mTOR Inhibition Consequences on Cytoskeletal Remodeling

mTOR has a pivotal role in tumor cell migration and cancer metastasis, and rapamycin suppresses IGF-1–stimulated F-actin reorganization and migration in various tumor cell lines by inhibiting mTORC1-mediated 4EBP1 and S6K1 pathway.141

Rapamycin inhibits F-actin reorganization and cell motility through the reduced protein synthesis of the small GTPases RhoA, Rac1, and Cdc42, critical molecules for cytoskeleton organization and cell migration.142

Moreover, Letavernier et al143 reported podocyte damage after SRL treatment in renal transplant recipients. Podocytes are complex cells that develop primary and secondary foot processes forming the slit diaphragm, a unique cell-cell contact that serves as a final filtration barrier.144,145 It has been demonstrated that prolonged rapamycin treatment decreases the expression level of some proteins belonging to slit diaphragm: nephrin, transient receptor potential cation channel (TRPC6), and the cytoskeletal adaptor Nck. Similar results were obtained by another group that compared the effect of everolimus and SRL on podocyte.146 Because injury of the slit diaphragm or the actin cytoskeleton causes foot process effacement and proteinuria,144 it is plausible that rapamycin-dependent reduction of actin cytoskeleton adapters and/or core components of the slit diaphragm, like nephrin, might be responsible for mTOR inhibitors-associated proteinuria.147,148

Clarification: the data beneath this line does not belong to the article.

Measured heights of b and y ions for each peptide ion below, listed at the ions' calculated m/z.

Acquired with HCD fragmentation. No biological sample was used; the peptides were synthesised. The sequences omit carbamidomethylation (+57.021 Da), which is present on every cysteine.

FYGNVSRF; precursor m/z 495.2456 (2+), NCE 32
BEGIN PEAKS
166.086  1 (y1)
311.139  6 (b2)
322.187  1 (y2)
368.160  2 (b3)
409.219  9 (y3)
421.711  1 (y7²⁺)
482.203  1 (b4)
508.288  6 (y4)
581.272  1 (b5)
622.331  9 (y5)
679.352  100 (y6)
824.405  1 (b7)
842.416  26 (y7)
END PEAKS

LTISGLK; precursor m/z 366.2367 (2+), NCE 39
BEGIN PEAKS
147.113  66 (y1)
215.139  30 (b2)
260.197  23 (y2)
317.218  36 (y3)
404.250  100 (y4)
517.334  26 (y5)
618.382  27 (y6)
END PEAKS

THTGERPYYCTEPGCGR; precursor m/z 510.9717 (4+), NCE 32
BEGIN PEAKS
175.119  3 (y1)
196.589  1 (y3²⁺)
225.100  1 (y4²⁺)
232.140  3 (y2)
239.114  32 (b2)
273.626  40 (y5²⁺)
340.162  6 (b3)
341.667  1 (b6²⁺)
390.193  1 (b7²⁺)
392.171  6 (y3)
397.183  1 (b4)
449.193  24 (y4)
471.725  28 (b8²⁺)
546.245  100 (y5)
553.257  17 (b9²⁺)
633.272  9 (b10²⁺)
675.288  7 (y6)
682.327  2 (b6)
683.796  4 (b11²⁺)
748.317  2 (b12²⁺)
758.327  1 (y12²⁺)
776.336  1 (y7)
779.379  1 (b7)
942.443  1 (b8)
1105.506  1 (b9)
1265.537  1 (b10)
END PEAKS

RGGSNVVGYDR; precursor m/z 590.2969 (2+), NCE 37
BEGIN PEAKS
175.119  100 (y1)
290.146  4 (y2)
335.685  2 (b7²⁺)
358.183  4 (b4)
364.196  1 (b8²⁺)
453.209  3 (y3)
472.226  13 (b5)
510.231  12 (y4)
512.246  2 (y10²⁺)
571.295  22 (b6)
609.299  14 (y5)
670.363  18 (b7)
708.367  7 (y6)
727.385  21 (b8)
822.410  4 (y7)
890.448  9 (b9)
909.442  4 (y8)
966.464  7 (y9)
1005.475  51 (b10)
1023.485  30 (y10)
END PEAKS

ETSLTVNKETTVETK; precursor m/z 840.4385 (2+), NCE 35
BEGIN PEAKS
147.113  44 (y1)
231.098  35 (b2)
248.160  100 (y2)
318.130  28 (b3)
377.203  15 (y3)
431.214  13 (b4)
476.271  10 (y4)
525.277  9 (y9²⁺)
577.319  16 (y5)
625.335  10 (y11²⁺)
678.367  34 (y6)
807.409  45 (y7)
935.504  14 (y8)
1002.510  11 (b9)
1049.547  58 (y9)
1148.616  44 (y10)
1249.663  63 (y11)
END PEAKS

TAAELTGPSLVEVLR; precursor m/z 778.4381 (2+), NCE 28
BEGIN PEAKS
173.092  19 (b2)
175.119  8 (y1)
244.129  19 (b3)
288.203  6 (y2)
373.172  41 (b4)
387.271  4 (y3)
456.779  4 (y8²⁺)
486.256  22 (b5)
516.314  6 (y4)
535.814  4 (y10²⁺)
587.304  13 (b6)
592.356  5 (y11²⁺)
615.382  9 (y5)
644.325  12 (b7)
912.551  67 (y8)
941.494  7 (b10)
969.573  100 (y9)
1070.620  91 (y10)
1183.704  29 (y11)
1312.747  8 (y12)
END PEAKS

Then, an interesting recent study has described a close link between autophagy impairment and proteinuria.149 Mice carrying a podocyte-selective knock-out of the mTOR gene exhibited an aberrant accumulation of autophagolysosomal vesicles and damaged mitochondria with suppression of the reformation of lysosomes and autophagosomes. This severe cellular deregulation has been reported in proteinuric diseases150 and in vitro model of rapamycin-treated human podocytes.

Contrarily, Jeruschke et al,151 in an in vitro model of puromycin aminonucleoside (PAN) proteinuria (a reliable model for glomerular diseases), reported that everolimus recovered aberrant podocyte behavior by reestablishing a stationary phenotype with decreased migration efficiency, enhanced cell adhesion and recovery of actin stress fibers.152 More recently, the same authors suggested that the protective role of everolimus could be mediated also by the upregulation of tubulin beta 2B class IIb (TUBB2B) and double cortin domain containing 2, 2 proteins involved in microtubules formation.

Additionally, the dual opposing effects of mTOR-I could be probably influenced by the different structure and function of podocytes. As reported by Torras et al,153 rapamycin increased proteinuria, together with a significant fall in podocyn expression and damage of foot processes in rats treated with PAN, whereas in animal undergoing 5/6 nephrectomy (chronic damage) this drug caused lower levels of proteinuria, amelioration of inflammatory and reduction of profibrotic injury. Additionally, contrarily to the puromycin model, higher glomerular podocin and nephrin expression and amelioration of glomerular ultrastructural damage were found.

m-TOR-Is, then, may have important tubular effects (including the reduction of proliferation rate of the renal epithelial tubular cells)154 that may explain the slow recovery of renal function (delayed graft function, DGF) in patients treated with these agents.155,156